Before you dip into your wallet, spend some time deciding on what it is you really want to build. That’ll help determine what kind of tools you’ll need right away. There’s some overlap to most common tools, where no matter what you build you’ll always want a given tool, but you can quickly go down the rabbit hole of buying needless accessories and gizmos without meaning to.

If I were you, I’d get a list of projects together, present them here, and ask the basic question of, “What tools do I need if I want to build X, Y, or Z”... At least then, people can help you narrow down what you might or might not need to purchase, at least in the short term.

Of course, acquiring tools can be an end to itself, and is perfectly fine if that’s what you’re into.


View derosa's profile


1577 posts in 2863 days

#4 posted 01-03-2012 08:38 PM

I’d recommend looking at Wood magazine for some beginner stuff. They usually have some decent projects that don’t require advanced skills. For example I’ve just started their entry way bench and although I’ll change things up to fit my tools it really only requires a drill, a table saw, a tape measure, some clamps and a hand plane. Can be done with less if you live someplace that sells wide surfaced boards.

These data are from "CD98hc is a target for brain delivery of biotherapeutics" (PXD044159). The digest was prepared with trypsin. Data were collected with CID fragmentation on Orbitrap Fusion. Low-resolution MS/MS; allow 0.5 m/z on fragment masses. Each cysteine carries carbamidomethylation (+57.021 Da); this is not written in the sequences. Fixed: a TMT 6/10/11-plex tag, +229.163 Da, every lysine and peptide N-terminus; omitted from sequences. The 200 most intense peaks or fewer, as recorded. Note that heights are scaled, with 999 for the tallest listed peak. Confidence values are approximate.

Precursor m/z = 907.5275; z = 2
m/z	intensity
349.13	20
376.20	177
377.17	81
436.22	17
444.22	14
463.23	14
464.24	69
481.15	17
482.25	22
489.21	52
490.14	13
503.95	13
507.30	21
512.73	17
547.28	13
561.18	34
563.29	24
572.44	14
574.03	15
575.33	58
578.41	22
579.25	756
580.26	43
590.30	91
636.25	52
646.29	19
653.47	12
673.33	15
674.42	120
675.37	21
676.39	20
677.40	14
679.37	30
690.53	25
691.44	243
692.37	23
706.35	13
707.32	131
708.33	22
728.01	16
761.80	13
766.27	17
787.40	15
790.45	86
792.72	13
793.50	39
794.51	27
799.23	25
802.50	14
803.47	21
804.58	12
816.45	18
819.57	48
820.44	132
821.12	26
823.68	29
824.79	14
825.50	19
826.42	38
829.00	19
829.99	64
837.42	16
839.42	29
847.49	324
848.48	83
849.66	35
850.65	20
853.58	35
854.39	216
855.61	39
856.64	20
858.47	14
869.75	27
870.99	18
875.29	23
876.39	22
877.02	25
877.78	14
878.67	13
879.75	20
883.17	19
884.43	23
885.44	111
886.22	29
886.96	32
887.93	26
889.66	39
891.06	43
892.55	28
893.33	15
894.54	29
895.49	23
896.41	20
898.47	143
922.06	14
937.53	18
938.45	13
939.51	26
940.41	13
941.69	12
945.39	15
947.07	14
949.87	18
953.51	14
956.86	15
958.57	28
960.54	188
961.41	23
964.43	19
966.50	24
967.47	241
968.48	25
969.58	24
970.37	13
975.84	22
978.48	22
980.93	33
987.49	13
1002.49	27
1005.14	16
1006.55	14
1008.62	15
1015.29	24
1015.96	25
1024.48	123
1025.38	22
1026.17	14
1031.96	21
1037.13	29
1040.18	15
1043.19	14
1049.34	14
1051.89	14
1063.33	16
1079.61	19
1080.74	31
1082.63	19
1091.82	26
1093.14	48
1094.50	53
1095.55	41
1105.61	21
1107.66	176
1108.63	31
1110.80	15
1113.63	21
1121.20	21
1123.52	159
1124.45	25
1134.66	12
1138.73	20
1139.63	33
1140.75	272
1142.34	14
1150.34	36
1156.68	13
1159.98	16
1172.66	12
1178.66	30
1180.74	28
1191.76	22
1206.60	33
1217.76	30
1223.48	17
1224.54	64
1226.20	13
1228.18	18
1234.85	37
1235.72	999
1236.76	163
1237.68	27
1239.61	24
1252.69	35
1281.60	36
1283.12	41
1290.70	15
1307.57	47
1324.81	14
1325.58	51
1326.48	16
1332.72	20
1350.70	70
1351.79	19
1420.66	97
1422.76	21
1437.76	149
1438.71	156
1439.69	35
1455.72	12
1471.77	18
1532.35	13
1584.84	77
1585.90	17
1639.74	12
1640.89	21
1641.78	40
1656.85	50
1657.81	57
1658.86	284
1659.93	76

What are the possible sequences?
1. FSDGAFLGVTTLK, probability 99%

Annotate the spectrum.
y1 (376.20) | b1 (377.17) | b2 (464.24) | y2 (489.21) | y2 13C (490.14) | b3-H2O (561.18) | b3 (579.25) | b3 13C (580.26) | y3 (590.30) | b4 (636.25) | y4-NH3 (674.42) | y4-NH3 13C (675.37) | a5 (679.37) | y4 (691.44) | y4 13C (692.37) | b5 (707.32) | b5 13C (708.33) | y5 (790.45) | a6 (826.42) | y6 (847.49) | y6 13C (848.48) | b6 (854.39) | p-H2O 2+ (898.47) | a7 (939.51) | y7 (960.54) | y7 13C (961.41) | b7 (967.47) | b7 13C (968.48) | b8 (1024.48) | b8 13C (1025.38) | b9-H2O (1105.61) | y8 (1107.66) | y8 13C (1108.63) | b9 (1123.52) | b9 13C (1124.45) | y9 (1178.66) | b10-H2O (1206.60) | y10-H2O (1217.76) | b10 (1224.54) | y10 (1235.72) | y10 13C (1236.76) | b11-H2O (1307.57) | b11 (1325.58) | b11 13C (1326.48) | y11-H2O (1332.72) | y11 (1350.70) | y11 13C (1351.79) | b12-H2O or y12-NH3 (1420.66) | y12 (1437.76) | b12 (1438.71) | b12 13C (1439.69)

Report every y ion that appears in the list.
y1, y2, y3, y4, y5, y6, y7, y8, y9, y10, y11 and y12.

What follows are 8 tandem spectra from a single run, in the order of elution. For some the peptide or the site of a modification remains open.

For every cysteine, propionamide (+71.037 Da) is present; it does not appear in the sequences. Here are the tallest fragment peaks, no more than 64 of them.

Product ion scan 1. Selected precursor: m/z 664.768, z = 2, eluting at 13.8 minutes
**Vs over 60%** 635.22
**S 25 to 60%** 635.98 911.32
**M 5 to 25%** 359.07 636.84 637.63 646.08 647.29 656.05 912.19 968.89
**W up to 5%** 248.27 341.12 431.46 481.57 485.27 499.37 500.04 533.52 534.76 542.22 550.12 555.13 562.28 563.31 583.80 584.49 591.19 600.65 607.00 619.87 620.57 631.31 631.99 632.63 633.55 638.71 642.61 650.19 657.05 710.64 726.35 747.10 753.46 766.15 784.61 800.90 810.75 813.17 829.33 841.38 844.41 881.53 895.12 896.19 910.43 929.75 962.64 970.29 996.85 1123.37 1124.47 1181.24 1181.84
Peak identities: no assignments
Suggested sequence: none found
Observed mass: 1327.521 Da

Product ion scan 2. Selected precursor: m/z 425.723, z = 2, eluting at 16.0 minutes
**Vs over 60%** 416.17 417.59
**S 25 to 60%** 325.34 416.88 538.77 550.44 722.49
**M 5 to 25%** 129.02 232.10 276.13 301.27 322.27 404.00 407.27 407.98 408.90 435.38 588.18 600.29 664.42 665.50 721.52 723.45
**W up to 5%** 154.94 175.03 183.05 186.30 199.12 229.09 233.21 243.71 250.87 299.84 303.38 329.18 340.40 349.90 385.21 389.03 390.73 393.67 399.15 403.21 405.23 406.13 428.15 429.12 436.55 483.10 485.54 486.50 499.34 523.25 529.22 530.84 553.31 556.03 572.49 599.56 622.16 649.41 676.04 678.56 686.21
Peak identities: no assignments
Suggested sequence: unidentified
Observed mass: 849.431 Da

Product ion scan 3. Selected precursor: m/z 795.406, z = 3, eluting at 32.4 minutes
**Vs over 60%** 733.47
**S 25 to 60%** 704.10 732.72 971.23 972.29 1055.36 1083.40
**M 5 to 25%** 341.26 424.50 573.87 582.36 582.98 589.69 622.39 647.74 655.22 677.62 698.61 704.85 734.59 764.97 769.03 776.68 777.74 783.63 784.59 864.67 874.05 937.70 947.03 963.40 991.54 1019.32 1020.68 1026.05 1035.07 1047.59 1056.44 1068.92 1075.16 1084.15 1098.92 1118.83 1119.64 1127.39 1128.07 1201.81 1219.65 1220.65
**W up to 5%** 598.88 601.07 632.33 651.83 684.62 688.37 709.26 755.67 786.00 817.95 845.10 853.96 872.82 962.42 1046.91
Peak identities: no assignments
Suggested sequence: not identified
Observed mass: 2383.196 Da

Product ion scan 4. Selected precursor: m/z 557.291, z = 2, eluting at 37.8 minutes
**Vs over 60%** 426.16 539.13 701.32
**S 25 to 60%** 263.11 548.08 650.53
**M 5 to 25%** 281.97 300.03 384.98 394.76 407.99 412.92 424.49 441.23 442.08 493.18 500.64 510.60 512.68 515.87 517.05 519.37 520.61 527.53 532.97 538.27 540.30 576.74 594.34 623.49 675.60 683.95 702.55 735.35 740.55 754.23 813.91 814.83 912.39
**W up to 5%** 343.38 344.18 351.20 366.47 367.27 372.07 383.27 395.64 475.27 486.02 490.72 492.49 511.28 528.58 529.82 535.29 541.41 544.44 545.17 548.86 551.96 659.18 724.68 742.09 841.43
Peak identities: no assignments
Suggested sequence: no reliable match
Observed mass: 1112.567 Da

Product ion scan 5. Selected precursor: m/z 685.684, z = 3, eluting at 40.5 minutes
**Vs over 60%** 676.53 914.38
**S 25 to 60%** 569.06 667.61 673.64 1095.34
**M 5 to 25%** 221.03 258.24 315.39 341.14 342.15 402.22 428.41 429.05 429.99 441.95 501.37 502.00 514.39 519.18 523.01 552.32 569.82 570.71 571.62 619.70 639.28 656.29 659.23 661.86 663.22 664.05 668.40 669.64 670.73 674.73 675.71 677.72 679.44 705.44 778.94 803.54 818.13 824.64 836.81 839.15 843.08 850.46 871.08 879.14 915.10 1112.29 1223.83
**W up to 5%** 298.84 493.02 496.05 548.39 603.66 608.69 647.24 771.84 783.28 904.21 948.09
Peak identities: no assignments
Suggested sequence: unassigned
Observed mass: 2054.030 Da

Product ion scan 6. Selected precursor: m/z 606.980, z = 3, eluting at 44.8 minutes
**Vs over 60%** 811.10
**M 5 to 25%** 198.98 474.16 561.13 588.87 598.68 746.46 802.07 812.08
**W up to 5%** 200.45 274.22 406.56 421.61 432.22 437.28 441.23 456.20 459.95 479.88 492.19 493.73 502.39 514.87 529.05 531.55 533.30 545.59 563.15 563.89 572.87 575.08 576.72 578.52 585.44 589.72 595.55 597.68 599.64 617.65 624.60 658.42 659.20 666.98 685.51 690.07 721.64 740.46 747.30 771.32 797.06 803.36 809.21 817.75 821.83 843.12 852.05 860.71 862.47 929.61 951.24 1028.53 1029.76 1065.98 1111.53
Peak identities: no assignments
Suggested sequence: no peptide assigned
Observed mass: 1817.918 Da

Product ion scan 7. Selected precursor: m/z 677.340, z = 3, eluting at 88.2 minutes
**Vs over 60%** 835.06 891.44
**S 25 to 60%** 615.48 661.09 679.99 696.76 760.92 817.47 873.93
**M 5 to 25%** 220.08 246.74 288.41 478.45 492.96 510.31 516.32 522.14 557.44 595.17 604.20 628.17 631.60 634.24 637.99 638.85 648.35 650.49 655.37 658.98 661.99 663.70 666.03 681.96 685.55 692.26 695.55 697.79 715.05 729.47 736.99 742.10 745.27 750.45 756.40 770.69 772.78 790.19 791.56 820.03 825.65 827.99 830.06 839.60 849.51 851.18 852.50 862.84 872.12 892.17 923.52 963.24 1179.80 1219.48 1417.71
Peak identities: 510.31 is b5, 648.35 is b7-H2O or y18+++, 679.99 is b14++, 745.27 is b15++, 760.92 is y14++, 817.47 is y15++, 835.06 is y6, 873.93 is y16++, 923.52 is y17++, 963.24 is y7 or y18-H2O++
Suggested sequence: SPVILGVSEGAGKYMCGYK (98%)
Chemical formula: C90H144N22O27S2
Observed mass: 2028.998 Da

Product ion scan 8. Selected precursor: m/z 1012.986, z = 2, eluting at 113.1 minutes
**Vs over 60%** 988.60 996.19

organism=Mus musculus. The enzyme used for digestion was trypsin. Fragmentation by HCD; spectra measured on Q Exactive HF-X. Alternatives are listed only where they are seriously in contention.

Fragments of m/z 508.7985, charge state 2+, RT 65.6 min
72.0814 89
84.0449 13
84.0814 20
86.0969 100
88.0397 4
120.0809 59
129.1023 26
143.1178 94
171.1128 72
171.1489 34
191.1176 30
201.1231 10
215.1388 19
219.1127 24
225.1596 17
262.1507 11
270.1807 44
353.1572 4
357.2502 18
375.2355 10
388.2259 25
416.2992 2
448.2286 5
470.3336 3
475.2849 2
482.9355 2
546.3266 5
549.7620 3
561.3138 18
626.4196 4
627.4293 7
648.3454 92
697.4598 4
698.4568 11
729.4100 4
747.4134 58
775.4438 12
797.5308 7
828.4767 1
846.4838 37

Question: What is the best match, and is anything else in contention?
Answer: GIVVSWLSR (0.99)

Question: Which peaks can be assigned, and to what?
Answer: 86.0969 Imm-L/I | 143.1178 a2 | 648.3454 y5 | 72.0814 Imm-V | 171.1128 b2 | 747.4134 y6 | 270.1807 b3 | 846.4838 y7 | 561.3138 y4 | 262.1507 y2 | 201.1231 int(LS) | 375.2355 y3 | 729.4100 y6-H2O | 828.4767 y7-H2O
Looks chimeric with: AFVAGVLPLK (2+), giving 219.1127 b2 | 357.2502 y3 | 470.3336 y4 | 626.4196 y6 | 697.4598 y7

-- --Rev. Russ in NY-- A posse ad esse

View xwingace's profile


228 posts in 2616 days

#5 posted 01-03-2012 08:45 PM

Be patient for sure. The skills take time to learn, and your first few projects may be a bit rough. Don’t let that frustrate or discourage you. You should see the scrap pile I had at the beginning…

-- I'm not as good as I once was, but I'm as good once as I ever was.

View Aaron McCain's profile

Aaron McCain

125 posts in 2867 days

#6 posted 01-03-2012 11:26 PM

I second the suggestion at looking into Wood Magazine. I’ve had a subscription for years and have appreciated the clear step-by-step instructions and pictures.

View BerBer5985's profile


445 posts in 2448 days

#7 posted 01-04-2012 02:15 AM